How to Talk to Friends and Family About Trying a Plant-Based Diet

There is little in life that is harder than watching a loved one go through a difficult health crisis. While there is a lot we can do to be there for them, there are still so many things that are outside our control. It can be especially challenging to see someone special affected by a lifestyle-related condition and feeling confident that, if they would only change some things about their daily habits, they could get better.

We must tread lightly in these situations to protect the emotional health of our loved one and ourselves. But sometimes we feel really strongly about having a conversation about steps they can take to improve their health—including increasing the amount of healthy, plant-based foods in their daily meals.

Shifting diets away from unhealthy Standard American Diet fare and toward more whole, nutritious plant foods can reduce rates of heart disease, stroke, hypertension, obesity, diabetes and more. But how do we convince people to give it a try? There are a few important elements to remember.

1) Putt yourself in their shoes

Firstly, it is usually ineffective to go in guns-blazing when trying to talk to someone about the benefits of plant-based eating. It can overwhelm people and turn them off to the idea. To make sure you are effective in giving them the info, walk a mile in their shoes. Your loved one is probably scared, sad, disappointed, angry or perhaps even feeling guilty about the state of their health. Be sensitive to these feelings, as they can color how new information is received. For instance, lecturing someone about how the foods they’ve been eating all their lives is not the way to get someone to listen and could make them feel worse after talking to you.

2) Knowing the difference between “plant-based” and “vegan”

A large portion of plant-based eaters also identify as vegan. To be plant-based is to include lots of fruits, vegetables, whole grains, beans, nuts and seeds into one’s diet—and perhaps a certain amount of animal products. To be vegan means there is a strong ethical reason (or collection of reasons) for not consuming, using or purchasing any animal products. Many vegans choose this lifestyle because of the conditions in which animals are bred and raised for food in factory farming and others are vegan because of the destructive impact this food system has on the environment.

If you are talking to a loved one about the health benefits of plant-based eating, stick to the science on how these foods can benefit human health. Vegans already face public scorn and many people will shut out anything a vegan has to say simply because they define themselves with that term. Recognize the difference between the terms and reconcile any disappointment that your loved one may consider leaning more plant-based and not becoming a full-blown vegan.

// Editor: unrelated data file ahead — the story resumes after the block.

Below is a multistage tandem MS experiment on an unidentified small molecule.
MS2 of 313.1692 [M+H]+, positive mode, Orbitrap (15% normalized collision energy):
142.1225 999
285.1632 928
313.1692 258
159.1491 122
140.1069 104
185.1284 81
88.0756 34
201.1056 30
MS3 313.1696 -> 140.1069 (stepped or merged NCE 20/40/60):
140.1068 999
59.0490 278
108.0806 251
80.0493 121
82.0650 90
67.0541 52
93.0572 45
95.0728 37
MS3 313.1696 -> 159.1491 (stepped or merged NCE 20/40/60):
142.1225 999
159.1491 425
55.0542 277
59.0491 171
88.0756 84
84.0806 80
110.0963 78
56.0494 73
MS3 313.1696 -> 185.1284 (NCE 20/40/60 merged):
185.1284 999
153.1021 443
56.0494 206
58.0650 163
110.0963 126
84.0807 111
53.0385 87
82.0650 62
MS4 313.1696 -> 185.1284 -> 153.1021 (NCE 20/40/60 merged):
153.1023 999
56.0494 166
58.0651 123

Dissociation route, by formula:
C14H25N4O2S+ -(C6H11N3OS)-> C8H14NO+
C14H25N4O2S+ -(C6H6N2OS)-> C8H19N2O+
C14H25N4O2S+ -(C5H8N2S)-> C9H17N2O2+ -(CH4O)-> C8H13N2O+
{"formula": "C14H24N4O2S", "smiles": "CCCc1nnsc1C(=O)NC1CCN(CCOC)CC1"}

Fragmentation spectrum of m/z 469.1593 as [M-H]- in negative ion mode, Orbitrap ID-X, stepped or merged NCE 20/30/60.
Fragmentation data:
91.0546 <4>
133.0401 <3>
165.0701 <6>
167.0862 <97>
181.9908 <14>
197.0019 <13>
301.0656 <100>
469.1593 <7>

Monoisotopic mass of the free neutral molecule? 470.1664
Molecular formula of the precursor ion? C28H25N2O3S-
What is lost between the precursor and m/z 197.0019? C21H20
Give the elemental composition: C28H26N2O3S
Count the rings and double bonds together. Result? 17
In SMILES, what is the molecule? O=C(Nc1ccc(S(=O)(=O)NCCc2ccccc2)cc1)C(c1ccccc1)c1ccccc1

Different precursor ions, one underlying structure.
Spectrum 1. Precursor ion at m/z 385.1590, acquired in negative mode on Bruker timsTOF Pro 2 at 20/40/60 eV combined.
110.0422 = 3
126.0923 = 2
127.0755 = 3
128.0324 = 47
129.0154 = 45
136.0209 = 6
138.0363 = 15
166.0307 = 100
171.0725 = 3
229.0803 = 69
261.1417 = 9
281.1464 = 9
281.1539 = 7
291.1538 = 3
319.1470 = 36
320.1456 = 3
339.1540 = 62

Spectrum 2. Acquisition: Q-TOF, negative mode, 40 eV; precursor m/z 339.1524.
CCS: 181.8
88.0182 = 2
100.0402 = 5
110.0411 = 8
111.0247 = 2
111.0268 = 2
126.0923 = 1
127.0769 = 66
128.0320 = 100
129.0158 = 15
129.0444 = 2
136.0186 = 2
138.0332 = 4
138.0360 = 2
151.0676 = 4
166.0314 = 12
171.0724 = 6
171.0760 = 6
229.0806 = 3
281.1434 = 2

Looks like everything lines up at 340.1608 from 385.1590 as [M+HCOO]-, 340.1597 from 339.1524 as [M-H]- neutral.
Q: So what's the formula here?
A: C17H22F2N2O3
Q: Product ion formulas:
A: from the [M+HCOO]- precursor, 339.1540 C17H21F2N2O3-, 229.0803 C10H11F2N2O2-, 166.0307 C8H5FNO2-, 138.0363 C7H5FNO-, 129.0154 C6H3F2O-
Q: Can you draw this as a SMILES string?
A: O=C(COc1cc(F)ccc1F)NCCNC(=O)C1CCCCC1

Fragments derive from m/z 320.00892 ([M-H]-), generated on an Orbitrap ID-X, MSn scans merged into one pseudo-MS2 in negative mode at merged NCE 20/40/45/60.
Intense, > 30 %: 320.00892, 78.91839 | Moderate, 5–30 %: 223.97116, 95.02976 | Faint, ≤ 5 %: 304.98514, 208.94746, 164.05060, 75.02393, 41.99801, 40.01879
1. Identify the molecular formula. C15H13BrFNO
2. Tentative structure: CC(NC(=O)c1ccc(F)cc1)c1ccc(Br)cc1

3) Providing information vs. lecturing

If you are in the process of creating quizzes over the content you’ll be giving to your loved one—stop and reflect. Did your friend or family member ask for a lecture? If so, go forth and educate! If not, take a step back and re-evaluate what kind of conversation would actually be beneficial for them. This is an optimal time to ask them directly what would be helpful. Would they like a book recommendation on the topic? A documentary? A Ted Talk? A face-to-face discussion?

4) Relinquishing the idea of having control over their actions

No matter what, we cannot control the actions of others. It’s a struggle that doctors and dietitians know all too well. People can provide information and encourage action, but the rest is up to the afflicted person.

5) Taking care of your own emotional health

The notion that we can provide all the compelling information in the world, yet our closest love one may not implement any changes can be devastating. Our own emotional and mental health can take a dive when we want so desperately for someone to take healthy steps and it does not happen. If you are struggling with this plight, you are certainly not alone. Find support in the form of a good friend, a good book (like Dr. Melanie Joy’s book Beyond Beliefs: A Guide for Improving Relationships and Communication for Vegans, Vegetarians, and Meat-Eaters), or a professional counselor who can help you find a way to deal with the hurt.

Related:
Why Veganism is the Future
What is Tapping and How Can It Reduce Stress?
5 Vegan Remedies for a Sore Throat

Photo credit: Thinkstock

112 comments

Veronica D
Veronica D5 days ago

Thank you so very much.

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Veronica D
Veronica D5 days ago

Thank you so very much.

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Veronica D
Veronica D5 days ago

Thank you so very much.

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Danii P
Danii P6 days ago

Thanks for sharing.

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Danielle S
Danielle S8 days ago

Not bad advice. Thanks!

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Danii P
Danii P17 days ago

Thanks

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Jerome S
Jerome S19 days ago

thanks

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Jerome S
Jerome S19 days ago

thanks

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Jim Ven
Jim Ven19 days ago

thanks for sharing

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Jim Ven
Jim Ven19 days ago

thanks for sharing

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